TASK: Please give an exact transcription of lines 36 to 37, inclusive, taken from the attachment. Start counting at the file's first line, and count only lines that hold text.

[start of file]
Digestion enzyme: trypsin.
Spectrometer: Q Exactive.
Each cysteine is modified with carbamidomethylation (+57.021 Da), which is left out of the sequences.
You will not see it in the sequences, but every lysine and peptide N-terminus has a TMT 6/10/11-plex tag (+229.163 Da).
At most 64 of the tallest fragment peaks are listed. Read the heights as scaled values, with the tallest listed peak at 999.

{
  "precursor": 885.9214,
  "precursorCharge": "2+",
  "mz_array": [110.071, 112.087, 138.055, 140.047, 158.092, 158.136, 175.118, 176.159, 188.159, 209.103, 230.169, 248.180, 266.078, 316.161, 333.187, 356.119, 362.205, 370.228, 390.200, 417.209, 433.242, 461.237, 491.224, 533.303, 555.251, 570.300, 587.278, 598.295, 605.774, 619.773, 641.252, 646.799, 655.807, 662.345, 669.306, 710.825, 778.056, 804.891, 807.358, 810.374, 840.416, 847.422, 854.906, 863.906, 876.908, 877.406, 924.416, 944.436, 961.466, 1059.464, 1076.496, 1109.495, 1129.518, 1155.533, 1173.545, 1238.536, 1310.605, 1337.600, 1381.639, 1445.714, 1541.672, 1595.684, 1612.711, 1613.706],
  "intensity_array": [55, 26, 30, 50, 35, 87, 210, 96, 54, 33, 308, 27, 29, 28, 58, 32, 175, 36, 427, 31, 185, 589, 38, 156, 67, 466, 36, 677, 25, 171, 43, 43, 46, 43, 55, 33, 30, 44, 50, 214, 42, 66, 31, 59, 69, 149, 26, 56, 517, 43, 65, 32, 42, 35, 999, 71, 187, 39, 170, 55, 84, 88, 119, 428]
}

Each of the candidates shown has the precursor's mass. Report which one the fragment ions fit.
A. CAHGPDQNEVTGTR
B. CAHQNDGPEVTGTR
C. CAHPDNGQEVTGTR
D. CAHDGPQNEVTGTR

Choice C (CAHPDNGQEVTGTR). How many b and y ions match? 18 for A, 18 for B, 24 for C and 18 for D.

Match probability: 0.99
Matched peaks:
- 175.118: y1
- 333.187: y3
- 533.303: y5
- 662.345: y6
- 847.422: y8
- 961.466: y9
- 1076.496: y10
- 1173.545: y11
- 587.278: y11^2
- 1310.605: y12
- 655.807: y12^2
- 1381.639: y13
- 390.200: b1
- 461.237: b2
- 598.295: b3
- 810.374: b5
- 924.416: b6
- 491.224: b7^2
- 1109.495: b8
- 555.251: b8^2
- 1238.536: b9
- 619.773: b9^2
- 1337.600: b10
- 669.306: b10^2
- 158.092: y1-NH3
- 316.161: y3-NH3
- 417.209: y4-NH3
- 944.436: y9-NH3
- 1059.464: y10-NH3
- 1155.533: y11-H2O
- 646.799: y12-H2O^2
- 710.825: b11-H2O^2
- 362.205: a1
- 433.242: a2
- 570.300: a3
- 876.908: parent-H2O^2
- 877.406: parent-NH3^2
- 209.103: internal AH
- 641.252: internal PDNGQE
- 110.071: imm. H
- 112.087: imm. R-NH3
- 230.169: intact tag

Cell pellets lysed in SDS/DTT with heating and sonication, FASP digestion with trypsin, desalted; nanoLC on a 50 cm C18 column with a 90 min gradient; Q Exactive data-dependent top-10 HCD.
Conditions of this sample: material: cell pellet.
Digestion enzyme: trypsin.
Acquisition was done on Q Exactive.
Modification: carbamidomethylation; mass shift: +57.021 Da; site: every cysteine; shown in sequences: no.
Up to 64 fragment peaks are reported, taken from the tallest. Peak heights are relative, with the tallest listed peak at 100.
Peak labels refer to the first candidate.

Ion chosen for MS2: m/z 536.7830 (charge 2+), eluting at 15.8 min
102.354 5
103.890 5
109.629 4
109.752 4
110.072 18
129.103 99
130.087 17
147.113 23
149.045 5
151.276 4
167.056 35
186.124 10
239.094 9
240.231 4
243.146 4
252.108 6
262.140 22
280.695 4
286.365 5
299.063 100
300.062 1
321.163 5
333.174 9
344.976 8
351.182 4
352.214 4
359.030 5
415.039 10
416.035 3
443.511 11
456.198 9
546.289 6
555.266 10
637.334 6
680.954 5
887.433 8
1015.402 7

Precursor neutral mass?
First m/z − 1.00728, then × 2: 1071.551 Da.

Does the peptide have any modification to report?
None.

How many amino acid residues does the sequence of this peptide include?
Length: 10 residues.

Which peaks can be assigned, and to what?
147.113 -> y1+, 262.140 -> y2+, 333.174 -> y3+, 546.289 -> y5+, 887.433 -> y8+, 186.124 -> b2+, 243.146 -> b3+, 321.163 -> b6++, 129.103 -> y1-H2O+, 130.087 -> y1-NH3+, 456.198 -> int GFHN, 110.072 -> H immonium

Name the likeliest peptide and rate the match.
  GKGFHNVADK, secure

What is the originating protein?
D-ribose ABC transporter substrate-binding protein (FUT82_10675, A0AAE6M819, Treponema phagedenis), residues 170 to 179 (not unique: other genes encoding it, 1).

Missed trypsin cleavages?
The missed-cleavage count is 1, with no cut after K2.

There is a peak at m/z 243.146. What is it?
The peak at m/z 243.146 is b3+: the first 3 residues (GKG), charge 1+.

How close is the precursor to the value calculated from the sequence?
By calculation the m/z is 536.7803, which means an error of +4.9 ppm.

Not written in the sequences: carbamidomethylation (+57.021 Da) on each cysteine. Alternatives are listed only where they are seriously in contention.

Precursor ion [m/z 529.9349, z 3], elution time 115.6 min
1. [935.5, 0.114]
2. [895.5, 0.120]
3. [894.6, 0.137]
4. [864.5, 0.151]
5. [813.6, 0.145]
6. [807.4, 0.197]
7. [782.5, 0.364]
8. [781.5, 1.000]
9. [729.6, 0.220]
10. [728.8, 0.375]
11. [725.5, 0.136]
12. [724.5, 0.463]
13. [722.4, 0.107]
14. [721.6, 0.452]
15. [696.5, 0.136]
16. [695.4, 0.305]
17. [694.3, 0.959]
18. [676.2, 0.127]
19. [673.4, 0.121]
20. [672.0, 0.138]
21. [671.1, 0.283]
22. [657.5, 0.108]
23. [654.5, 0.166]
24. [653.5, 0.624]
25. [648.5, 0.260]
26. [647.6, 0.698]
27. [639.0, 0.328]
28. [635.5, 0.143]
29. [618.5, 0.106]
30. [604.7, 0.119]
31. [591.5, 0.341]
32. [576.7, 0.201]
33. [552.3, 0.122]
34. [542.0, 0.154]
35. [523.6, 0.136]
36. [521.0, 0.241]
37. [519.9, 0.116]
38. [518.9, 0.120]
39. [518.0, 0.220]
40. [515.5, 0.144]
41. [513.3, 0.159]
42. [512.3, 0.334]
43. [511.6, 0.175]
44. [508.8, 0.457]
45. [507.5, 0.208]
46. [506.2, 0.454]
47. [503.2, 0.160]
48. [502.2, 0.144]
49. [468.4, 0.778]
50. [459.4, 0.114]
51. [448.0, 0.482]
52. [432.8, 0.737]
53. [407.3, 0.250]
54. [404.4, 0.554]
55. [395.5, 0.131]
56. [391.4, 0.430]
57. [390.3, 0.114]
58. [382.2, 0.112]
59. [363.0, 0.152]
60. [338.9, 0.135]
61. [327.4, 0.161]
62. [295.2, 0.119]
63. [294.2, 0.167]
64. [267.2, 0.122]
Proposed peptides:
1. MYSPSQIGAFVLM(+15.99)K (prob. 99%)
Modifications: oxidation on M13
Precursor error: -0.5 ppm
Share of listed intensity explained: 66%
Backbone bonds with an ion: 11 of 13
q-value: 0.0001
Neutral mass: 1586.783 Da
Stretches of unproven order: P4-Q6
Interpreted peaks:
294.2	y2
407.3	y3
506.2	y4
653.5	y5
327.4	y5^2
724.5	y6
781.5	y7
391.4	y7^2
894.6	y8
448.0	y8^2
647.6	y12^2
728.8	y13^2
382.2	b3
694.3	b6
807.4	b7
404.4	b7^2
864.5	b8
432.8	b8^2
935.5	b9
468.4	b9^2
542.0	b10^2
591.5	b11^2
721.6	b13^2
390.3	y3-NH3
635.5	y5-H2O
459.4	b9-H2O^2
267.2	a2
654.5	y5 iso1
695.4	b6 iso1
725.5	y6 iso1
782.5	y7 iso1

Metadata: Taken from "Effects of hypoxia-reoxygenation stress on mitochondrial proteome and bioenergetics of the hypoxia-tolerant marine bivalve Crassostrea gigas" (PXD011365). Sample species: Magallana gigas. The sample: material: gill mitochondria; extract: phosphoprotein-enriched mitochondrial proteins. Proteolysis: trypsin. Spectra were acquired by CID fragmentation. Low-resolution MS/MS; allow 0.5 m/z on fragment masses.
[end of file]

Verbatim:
- 924.416: b6
- 491.224: b7^2